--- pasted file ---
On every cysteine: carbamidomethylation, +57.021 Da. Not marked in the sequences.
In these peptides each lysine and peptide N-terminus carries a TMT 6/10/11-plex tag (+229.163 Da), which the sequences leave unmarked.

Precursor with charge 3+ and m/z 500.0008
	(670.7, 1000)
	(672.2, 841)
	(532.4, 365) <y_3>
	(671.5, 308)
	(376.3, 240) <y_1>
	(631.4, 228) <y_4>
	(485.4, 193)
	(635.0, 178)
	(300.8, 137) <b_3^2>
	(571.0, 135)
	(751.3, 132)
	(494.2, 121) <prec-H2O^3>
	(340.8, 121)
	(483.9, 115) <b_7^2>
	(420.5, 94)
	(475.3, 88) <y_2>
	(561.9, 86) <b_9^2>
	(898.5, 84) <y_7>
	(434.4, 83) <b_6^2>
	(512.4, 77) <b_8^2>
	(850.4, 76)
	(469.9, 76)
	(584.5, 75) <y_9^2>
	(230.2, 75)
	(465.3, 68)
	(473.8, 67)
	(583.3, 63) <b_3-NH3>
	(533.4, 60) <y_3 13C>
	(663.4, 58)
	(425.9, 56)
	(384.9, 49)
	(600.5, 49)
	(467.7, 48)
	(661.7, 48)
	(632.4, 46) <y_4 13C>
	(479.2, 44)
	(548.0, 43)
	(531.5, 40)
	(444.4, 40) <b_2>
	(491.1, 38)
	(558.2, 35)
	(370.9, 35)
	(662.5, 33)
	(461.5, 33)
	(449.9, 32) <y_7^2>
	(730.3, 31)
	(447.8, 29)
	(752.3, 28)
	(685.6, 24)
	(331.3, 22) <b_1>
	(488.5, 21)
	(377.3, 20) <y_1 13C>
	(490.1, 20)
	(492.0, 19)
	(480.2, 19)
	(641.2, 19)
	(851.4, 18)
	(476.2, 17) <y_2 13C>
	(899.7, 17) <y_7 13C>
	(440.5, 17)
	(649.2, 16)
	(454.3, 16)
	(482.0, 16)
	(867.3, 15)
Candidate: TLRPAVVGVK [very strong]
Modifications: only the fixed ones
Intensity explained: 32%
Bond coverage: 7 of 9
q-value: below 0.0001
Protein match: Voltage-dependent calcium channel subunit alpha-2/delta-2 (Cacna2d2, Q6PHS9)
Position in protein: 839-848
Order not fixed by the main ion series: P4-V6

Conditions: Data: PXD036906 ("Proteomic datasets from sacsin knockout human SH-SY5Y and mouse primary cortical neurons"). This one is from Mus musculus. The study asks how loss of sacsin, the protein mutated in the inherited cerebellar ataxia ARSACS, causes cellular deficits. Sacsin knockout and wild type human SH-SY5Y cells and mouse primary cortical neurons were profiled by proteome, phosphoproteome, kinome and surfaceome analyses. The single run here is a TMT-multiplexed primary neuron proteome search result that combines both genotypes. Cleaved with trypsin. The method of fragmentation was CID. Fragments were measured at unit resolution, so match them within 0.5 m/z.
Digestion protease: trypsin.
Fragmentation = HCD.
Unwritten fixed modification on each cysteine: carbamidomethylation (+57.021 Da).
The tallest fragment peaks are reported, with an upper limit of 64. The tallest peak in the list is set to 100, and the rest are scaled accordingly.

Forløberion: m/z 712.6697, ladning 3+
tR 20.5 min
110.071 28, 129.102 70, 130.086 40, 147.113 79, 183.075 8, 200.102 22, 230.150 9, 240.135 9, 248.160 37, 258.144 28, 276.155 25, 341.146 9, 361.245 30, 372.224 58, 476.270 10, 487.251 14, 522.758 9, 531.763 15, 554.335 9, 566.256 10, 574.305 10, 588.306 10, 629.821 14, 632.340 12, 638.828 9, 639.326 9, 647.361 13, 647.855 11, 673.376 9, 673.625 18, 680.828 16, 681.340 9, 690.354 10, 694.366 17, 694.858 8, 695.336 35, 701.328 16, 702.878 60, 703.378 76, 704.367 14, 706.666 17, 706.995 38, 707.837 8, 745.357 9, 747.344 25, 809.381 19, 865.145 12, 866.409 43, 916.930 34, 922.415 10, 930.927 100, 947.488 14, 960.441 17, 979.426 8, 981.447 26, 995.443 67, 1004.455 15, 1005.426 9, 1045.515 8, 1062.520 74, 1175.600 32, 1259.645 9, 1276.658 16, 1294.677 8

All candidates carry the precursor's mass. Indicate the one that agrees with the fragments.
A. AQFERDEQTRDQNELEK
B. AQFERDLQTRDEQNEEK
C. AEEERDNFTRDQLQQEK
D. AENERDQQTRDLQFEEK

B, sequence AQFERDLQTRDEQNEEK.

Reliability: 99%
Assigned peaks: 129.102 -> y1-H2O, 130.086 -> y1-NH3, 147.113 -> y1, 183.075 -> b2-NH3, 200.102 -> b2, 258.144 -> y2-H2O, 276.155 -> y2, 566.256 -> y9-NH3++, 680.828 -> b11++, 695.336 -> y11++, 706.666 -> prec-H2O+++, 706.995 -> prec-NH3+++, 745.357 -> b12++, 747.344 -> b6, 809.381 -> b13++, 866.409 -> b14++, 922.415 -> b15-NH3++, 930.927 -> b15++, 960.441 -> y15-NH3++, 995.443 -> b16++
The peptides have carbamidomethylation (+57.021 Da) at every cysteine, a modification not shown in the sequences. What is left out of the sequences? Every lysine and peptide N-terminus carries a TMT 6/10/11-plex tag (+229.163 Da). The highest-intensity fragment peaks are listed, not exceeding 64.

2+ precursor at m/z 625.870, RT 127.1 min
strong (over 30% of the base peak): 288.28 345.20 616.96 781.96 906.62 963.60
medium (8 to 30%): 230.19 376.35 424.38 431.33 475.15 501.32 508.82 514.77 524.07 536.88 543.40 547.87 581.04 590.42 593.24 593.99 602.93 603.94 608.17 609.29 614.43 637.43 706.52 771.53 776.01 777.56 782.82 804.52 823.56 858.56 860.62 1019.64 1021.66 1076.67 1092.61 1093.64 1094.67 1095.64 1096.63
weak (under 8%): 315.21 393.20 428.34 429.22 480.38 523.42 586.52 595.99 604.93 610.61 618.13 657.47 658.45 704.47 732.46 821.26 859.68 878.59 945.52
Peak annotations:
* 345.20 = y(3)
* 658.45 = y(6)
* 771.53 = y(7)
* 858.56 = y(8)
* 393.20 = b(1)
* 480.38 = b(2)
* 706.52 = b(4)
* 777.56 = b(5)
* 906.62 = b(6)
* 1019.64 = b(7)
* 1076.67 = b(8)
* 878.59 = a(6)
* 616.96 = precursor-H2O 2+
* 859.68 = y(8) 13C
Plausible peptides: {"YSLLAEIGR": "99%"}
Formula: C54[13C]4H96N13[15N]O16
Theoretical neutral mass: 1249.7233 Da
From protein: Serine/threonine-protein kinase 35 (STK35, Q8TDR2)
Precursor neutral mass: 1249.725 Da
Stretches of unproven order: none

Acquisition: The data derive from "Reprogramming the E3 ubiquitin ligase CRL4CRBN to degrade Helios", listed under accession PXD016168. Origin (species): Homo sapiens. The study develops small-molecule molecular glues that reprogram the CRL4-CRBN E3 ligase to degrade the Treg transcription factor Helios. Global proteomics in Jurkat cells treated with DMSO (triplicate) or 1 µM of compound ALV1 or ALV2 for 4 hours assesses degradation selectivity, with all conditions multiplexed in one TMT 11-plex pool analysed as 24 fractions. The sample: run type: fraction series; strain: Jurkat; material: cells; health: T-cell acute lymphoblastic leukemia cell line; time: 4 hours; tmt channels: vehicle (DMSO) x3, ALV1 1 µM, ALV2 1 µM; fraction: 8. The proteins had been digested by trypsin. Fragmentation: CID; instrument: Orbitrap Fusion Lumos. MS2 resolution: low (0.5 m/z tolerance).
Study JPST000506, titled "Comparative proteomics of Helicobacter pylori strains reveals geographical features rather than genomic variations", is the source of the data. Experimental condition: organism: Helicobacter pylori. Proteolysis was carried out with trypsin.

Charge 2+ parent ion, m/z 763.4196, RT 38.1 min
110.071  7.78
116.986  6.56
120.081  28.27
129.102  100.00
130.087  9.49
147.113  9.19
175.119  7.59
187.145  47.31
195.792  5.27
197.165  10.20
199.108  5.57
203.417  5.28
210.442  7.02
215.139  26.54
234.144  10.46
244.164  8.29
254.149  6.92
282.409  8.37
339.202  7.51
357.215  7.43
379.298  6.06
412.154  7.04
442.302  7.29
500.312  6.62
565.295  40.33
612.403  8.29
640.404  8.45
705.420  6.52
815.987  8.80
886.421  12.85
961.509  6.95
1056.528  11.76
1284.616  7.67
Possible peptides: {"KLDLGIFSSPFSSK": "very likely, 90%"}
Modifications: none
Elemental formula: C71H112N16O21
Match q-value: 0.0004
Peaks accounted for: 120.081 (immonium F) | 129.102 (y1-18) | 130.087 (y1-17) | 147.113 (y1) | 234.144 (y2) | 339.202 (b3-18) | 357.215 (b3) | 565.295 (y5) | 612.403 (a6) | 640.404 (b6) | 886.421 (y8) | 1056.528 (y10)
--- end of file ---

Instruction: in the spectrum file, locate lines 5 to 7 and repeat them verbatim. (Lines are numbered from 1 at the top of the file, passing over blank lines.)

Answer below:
	(672.2, 841)
	(532.4, 365) <y_3>
	(671.5, 308)